“She really asked me if it was something I wanted to do because she would like me to do it,” Ade said. “It was a wonderful conversation we had.”

Ade served as CPYB’s interim CEO while the school’s board of directors conducted a five-month, nationwide search for a new leader.

At the time, Weary said she wanted “someone who just loves children and who just loves ballet. They have to be able to handle money, but I want more than that. I want someone who is almost obsessed with educating children in the arts.”

Ultimately, board members, with Weary’s blessing, decided they already had their man in place.

“From the minute he joined CPYB as school principal he embraced our vision,” board President Hugh Aberman said in announcing the appointment of Ade. “It’s clear he understands the heart of this organization and the impact CPYB has, both in the dance world and our community.”

Ade takes over the CEO post at a time when CPYB, with an annual budget of about $4 million, reportedly sits in good financial health. It features an enrollment of 286 youth dancers drawn from all over the nation, and a faculty that includes Weary and Balanchine expert Hoover.

Even Hineline is not completely gone from the school where he worked in one capacity or another for many years. A well-known choreographer, he is likely to return to CPYB from time to time to help the school stage his own works, as he did recently for an October production of his “Hansel and Gretel.”

There are no plans at the present time to fill Hineline’s former position as resident choreographer at CPYB. Ade said the school can continue to perform Hineline’s works and commission other choreographers as needed.

Alicia Good-Boresow, a former CPYB student and founder of the Kansas City Youth Ballet, has been named CPYB school principal to replace Ade. Terms of their contracts were not divulged.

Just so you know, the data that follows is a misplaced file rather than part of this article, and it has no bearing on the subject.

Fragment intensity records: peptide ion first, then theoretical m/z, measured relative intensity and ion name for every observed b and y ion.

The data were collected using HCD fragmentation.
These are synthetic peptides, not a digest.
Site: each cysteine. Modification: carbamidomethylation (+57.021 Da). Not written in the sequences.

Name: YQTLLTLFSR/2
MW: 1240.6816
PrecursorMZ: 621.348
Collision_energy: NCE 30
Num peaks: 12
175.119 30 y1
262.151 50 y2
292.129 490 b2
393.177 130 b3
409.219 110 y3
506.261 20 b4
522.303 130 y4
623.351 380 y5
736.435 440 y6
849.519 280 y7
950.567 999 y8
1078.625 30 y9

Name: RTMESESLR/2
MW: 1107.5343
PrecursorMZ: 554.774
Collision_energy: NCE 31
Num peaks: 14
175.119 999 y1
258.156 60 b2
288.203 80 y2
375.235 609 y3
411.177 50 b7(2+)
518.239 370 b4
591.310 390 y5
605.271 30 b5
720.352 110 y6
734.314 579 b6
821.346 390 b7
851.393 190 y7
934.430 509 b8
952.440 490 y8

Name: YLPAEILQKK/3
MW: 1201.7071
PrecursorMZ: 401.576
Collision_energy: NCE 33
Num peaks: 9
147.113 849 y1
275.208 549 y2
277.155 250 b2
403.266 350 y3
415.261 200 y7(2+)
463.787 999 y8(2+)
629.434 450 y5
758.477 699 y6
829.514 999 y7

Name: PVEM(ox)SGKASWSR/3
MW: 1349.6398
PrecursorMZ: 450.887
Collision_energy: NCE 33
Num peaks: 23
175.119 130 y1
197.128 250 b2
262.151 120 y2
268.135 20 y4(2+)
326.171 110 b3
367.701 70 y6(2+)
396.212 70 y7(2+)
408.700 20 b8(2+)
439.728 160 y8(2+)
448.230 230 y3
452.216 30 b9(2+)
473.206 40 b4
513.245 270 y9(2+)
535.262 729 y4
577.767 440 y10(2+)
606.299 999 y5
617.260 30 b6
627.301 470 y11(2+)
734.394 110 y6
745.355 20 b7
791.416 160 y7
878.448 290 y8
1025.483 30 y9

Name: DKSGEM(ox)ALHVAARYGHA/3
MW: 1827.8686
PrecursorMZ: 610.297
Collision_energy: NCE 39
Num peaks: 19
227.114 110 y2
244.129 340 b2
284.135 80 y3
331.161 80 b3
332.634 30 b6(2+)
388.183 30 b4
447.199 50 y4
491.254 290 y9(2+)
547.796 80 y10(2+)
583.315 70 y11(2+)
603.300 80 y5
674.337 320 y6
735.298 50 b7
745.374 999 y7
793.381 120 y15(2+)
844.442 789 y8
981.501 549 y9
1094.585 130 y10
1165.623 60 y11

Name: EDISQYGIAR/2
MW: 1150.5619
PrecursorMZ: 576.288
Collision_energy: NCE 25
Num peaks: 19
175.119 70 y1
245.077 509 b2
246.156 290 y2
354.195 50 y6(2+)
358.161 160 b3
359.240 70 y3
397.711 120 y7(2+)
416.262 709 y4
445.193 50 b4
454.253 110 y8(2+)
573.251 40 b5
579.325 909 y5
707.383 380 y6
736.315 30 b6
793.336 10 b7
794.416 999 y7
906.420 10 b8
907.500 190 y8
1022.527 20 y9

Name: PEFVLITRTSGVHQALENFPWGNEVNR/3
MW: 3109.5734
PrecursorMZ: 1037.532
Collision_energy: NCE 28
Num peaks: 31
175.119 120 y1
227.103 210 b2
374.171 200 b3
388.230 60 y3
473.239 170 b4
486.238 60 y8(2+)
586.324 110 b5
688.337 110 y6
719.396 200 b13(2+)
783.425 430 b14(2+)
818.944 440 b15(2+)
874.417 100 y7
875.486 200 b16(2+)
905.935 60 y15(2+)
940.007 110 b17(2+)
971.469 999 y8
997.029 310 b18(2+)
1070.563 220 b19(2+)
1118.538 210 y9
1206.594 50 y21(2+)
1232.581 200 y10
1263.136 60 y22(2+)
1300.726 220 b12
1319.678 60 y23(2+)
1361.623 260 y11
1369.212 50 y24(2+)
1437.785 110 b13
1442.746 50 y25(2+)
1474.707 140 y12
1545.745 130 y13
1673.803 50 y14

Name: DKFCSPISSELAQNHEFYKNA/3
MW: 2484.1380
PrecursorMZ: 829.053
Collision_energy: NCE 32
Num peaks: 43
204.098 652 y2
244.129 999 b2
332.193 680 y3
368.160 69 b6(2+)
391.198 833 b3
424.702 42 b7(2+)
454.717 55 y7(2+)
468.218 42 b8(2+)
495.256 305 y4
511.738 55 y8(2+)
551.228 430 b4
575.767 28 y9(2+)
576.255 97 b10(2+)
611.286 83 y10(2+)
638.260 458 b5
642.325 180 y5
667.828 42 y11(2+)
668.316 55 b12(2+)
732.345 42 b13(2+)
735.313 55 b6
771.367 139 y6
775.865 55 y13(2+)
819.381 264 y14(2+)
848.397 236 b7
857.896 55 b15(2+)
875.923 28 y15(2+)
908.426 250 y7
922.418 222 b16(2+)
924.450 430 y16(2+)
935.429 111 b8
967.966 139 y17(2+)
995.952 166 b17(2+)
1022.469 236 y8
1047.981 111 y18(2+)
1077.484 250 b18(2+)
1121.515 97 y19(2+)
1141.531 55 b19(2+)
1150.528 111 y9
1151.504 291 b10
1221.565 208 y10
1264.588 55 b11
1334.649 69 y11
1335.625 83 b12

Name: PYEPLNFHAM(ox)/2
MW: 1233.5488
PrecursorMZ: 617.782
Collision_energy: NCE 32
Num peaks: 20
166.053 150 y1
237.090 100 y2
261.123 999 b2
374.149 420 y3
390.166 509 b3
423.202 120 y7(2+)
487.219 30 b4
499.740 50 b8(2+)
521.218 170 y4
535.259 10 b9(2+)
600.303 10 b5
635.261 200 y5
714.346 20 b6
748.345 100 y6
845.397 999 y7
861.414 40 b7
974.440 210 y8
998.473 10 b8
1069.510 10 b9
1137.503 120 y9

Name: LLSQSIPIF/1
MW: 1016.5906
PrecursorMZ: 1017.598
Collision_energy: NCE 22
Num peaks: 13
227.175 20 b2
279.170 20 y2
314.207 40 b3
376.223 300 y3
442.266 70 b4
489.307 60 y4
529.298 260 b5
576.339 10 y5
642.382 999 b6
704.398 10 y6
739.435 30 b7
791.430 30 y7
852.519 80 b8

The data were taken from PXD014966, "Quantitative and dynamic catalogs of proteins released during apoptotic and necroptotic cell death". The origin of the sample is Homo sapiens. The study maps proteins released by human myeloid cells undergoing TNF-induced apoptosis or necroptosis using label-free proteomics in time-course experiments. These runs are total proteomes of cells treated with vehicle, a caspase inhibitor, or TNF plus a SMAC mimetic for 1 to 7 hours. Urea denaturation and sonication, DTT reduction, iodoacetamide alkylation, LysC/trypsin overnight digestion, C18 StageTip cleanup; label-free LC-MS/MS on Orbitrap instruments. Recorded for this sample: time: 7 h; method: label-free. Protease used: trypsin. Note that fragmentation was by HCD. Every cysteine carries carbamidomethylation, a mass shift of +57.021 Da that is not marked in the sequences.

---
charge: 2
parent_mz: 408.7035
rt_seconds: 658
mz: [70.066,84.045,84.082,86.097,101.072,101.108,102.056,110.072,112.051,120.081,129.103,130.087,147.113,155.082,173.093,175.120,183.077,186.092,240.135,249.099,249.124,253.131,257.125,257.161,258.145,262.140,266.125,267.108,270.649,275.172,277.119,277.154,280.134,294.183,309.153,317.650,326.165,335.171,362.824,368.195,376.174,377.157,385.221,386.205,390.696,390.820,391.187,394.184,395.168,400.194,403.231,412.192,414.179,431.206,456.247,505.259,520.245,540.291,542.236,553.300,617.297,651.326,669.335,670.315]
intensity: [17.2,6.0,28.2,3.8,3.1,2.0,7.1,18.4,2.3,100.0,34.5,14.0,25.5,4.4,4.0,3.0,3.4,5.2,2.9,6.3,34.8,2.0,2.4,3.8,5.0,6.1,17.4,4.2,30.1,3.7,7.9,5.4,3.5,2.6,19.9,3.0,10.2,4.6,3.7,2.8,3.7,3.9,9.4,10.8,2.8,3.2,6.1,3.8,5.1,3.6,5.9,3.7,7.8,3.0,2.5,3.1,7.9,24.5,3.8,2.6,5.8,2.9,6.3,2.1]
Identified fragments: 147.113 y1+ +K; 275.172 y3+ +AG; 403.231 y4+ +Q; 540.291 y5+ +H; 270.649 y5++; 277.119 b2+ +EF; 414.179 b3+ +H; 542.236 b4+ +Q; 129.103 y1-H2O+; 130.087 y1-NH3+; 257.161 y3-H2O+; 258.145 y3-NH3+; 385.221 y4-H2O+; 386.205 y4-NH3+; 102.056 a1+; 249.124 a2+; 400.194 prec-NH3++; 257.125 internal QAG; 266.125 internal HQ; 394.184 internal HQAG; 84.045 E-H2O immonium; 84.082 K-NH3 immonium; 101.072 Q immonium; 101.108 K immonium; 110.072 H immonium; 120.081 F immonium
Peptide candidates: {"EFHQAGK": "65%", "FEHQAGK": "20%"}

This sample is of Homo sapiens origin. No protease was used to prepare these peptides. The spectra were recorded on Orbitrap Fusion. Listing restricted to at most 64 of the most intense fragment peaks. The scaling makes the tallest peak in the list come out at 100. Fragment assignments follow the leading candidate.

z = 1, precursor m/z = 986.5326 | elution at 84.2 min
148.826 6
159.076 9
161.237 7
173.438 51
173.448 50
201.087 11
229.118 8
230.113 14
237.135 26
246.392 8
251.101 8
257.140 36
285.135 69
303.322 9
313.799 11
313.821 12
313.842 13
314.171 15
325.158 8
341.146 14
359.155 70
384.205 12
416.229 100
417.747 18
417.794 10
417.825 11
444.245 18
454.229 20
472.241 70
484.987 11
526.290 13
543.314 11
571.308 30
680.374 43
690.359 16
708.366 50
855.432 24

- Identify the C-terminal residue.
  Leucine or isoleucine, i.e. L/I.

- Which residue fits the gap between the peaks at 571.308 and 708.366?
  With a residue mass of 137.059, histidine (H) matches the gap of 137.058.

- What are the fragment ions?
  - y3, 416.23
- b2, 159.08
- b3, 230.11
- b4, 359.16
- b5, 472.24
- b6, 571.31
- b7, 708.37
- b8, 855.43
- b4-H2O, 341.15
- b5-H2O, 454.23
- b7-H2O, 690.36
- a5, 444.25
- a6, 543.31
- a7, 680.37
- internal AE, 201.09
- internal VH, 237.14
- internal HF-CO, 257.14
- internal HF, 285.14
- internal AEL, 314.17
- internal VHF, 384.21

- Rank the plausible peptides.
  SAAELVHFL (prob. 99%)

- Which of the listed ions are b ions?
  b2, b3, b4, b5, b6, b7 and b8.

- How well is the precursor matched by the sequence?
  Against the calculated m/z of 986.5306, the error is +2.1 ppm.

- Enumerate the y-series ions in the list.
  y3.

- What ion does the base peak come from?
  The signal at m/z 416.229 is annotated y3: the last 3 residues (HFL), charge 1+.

Goals

As CEO, Ade has goals for CPYB, and among them is raising the profile of the school in the capital region.

While CPYB has a distinguished national reputation in the world of ballet, he doesn’t think local residents are always tuned into what the school has to offer, both in terms of ballet and also the self-discipline that students can apply to their lives, whether they seek to dance professionally or not.

“Taking some of the mystery away is part of it,” Ade said. “This place is amazing, and more people need to know that. The kids here are extraordinary, everything you want a young adult to be.”

He knows there may be some difficult decisions ahead, but believes he is capable of making them. “It is a heavy burden in the sense that you have to be mindful not only of the business but of the people,” he said. “I really try to be sensitive about who is going to be affected by my decisions.”

On Weary’s wish list for the future is an expanded CPYB campus that would offer more teaching space and perhaps the school’s first performance hall.

Currently, CPYB’s public shows, including the upcoming performances of Balanchine’s “The Nutcracker,” are performed at Whitaker Center for Science and the Arts in downtown Harrisburg, plus a few more at Hershey Theatre. Both of those venues are more than 20 miles from the school’s North Orange Street headquarters in Carlisle.

“I’ve always wanted to have our own theater in Carlisle,” Weary said. “It costs so much, I know, but I wish we could have one.”

Ade also supports expansion, although he and Weary both acknowledged that cost is an issue.

“I would like to see us grow within the next five to 10 years, but we have to move with care,” Ade said. “We would love to be able to expand here. We are at capacity, I would say. I just want to make sure we are prepared for the future.”